Procter & Gamble Co. is putting the business up for sale to win approval for its $57 billion purchase of the Boston-based Gillette.
Gillette manufactures Right Guard, which has annual sales of about $150 million. The sale of the business is slated for this month and is expected to sell for $225-$300 million. A P&G spokesman could not comment on the report. Likely bids may come from consumer products companies such as Unilever, Colgate-Palmolive Co., Church & Dwight Co., L'Oréal SA and Beiersdorf AG.
It was expected that P&G would sell Right Guard to win Federal Trade Commission approval for its Gillette purchase because combined, the companies have a market share of 43% in men’s deodorant, according to data from Information Resources, Inc.
Meanwhile, Church & Dwight Co. Inc. said it has agreed to buy the SpinBrush toothbrush business from Procter & Gamble Co., a sale P&G also hopes will help lead to antitrust approval of its multibillion dollar acquisition of Gillette Co.
P&G had agreed to divest the business, which had $110 million in sales in the fiscal year that ended June 30, as part of its negotiations over the Gillette deal with the European Commission. SpinBrush competes with some of Gillette’s Oral-B toothbrushes.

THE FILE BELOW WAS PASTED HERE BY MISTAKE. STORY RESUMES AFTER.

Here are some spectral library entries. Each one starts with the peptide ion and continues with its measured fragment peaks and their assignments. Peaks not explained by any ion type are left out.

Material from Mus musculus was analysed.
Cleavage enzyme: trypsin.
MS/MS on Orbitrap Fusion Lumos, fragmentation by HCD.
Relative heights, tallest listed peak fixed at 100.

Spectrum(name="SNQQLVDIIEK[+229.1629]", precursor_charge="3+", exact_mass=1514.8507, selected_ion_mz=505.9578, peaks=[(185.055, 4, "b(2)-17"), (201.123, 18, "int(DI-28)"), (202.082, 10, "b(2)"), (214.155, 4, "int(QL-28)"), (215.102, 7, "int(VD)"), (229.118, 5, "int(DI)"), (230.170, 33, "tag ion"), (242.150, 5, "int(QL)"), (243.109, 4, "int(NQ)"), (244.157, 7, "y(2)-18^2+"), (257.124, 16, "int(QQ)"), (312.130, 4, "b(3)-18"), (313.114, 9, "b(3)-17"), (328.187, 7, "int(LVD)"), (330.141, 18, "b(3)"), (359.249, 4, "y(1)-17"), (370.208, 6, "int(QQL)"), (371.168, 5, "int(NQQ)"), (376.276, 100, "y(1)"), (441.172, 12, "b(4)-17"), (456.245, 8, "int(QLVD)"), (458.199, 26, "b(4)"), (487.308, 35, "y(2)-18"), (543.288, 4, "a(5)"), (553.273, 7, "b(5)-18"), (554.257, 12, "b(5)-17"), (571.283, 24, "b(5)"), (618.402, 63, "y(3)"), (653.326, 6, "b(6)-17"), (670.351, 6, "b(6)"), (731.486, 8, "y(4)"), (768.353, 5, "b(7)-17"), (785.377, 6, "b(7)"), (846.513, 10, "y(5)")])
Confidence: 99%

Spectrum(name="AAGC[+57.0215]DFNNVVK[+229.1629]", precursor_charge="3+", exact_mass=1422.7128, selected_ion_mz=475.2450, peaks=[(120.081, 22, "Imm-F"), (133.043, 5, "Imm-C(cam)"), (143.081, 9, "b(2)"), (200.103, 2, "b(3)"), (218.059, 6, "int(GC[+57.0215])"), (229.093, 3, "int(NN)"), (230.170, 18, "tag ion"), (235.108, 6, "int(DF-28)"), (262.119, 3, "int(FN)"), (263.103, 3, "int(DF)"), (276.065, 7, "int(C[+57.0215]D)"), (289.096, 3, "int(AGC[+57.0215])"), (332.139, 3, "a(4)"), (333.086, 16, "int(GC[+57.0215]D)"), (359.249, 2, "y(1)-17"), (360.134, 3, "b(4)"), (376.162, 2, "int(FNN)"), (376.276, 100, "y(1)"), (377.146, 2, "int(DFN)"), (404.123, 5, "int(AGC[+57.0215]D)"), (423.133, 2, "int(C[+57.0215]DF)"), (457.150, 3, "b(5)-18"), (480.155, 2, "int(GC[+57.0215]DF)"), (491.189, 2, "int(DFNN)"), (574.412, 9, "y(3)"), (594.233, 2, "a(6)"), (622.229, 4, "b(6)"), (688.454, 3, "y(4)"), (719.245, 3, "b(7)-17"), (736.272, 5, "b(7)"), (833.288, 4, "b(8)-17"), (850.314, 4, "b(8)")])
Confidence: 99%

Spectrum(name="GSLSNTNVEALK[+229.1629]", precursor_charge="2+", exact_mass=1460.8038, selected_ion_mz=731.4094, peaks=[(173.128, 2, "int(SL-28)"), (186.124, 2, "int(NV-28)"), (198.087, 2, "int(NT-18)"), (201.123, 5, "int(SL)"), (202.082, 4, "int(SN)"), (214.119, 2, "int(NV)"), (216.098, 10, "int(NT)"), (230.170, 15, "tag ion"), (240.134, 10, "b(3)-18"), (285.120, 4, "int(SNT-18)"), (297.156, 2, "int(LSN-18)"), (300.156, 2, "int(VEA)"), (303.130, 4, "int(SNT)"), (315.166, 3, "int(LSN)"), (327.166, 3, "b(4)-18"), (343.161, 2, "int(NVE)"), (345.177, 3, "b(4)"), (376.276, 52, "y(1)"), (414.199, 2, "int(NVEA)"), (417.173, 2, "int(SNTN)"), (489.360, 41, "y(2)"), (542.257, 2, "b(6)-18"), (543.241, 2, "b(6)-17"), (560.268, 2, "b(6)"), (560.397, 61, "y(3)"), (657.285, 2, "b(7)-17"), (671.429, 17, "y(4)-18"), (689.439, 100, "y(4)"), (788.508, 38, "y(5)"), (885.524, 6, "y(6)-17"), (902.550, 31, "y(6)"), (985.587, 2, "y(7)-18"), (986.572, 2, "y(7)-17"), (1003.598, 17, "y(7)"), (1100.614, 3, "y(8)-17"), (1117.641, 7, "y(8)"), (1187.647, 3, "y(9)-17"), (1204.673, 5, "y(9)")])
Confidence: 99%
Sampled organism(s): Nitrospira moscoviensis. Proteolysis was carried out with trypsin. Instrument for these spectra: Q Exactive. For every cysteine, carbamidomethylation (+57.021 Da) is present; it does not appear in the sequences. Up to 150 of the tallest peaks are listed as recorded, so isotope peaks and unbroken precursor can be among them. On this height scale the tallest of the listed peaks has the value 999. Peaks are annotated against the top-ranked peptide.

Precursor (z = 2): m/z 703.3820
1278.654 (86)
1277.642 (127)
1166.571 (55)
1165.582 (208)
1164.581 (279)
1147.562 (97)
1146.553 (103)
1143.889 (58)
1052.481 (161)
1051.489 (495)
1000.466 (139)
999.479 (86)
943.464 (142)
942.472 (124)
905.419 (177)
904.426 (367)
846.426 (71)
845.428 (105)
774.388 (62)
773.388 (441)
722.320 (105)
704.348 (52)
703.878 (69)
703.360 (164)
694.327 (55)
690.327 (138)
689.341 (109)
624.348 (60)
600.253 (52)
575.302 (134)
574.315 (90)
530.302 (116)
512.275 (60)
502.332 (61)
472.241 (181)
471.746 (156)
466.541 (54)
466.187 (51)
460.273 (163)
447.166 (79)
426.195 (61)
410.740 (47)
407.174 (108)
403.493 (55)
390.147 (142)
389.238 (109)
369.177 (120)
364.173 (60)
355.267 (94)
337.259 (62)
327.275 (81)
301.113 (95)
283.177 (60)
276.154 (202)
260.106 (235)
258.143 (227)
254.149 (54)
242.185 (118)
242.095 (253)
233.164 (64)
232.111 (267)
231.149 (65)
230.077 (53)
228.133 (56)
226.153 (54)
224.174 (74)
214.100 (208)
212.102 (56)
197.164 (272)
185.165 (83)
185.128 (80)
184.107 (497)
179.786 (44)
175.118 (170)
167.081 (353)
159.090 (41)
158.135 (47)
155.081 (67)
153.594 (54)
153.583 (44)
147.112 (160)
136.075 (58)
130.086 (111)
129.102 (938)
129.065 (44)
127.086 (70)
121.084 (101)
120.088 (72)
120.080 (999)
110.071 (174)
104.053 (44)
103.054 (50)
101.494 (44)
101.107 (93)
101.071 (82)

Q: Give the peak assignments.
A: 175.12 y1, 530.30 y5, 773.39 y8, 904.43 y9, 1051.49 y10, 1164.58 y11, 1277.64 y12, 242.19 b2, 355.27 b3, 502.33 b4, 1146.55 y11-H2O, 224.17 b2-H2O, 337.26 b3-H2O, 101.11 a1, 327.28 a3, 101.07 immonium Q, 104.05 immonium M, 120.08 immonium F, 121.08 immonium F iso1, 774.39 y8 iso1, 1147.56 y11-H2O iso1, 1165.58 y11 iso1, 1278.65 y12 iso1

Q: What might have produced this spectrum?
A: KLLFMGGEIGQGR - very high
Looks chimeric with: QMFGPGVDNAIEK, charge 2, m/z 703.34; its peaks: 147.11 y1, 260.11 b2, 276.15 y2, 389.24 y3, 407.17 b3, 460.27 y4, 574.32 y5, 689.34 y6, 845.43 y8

Church & Dwight would pay an initial $75 million in cash at the closing of the deal, which would unite the battery-powered toothbrush with its Arm & Hammer and Mentadent toothpaste brands. An additional inventory settlement would be paid following the transfer of the business and Church & Dwight would also pay up to another $30 million based on near-term performance, Church & Dwight said.
The price would be sharply lower than the $475 million P&G paid for SpinBrush between 2000 and 2002. But while battery powered toothbrushes were a hot item in the oral care industry for a while, sales have waned in recent years.
The deal is expected to close in the fourth quarter, subject to review by the Federal Trade Commission and European Commission.